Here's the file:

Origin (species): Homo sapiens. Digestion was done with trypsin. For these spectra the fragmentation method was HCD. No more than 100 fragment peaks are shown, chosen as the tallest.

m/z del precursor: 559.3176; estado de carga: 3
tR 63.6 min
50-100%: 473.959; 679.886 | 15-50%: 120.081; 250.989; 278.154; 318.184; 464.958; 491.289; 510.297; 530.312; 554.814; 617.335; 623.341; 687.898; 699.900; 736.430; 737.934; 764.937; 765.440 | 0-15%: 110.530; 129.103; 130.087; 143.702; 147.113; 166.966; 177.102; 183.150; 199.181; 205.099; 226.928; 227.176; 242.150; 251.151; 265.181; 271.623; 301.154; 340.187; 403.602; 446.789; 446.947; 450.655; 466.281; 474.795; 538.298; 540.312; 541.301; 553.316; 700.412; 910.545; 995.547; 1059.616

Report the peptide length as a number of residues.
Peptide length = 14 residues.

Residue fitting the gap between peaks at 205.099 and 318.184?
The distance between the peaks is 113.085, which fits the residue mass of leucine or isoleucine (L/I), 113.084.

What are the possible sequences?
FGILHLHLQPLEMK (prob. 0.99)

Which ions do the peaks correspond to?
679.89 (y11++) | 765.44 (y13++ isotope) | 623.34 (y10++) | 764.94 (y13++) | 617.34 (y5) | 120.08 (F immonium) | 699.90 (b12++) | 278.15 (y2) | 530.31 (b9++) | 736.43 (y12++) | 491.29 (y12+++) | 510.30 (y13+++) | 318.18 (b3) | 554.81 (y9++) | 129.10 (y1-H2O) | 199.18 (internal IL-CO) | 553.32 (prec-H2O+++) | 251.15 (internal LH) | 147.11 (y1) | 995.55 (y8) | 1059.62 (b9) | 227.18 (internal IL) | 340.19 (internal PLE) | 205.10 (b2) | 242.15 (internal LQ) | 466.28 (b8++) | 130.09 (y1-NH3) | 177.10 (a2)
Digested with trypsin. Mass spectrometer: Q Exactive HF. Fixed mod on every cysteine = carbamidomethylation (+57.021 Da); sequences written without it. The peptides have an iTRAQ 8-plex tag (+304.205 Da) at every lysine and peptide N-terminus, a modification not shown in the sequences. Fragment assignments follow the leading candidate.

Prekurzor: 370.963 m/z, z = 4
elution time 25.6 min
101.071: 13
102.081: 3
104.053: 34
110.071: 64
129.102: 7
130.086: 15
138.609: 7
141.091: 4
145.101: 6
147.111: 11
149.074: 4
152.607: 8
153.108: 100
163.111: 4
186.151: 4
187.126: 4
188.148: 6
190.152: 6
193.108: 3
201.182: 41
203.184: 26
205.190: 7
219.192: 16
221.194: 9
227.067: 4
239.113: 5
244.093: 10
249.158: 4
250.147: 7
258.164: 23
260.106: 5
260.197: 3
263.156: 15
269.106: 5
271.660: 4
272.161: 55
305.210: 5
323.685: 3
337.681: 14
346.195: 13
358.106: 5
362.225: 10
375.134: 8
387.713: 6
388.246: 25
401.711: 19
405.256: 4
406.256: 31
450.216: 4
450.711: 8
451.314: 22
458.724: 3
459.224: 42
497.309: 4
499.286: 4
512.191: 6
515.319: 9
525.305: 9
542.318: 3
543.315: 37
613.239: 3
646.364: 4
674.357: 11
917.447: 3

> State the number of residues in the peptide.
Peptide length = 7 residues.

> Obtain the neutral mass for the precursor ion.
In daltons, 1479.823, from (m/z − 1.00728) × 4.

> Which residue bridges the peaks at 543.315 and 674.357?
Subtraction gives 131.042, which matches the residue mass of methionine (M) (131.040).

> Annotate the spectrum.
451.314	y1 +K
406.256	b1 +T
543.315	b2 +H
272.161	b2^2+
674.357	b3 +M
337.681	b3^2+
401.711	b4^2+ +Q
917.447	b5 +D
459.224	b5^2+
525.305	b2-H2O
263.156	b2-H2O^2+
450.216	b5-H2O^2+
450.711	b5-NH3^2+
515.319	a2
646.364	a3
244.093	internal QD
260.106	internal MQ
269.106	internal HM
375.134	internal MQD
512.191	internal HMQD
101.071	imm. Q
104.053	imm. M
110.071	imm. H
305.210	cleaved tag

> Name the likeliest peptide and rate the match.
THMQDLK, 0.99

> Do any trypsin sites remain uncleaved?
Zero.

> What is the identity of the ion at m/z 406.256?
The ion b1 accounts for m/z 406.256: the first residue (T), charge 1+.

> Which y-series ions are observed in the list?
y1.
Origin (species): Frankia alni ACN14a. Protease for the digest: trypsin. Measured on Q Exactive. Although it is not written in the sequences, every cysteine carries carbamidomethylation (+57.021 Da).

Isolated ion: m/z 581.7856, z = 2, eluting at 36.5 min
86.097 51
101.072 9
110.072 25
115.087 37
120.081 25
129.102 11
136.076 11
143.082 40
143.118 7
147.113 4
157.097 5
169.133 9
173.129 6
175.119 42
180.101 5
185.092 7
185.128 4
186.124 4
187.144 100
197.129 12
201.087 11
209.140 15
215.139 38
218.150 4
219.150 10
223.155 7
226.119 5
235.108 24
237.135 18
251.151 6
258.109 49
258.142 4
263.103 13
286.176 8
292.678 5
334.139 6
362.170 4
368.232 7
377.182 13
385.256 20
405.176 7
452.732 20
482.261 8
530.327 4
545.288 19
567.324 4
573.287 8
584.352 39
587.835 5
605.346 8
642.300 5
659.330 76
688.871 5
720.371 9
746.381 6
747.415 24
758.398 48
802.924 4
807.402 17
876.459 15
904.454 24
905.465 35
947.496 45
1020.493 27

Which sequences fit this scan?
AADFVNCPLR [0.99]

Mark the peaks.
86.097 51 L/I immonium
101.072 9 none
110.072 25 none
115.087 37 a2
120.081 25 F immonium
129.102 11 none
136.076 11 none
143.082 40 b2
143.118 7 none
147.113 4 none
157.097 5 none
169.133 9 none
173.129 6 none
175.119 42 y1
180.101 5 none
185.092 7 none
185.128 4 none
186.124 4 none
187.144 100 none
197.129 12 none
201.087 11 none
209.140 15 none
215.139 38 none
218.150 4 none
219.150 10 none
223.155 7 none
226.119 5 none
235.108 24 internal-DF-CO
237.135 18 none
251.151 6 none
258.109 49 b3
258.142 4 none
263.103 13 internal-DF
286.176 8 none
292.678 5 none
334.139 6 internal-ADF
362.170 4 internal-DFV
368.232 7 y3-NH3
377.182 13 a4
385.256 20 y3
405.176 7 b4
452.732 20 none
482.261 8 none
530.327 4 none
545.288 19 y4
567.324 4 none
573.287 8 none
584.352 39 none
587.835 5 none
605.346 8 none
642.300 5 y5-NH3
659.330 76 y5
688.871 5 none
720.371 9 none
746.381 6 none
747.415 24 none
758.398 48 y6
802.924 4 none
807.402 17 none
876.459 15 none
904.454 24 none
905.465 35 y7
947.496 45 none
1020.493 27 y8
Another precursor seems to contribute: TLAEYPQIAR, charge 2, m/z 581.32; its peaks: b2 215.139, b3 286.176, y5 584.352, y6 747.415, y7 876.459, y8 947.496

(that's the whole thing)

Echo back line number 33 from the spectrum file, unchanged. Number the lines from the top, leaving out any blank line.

190.152: 6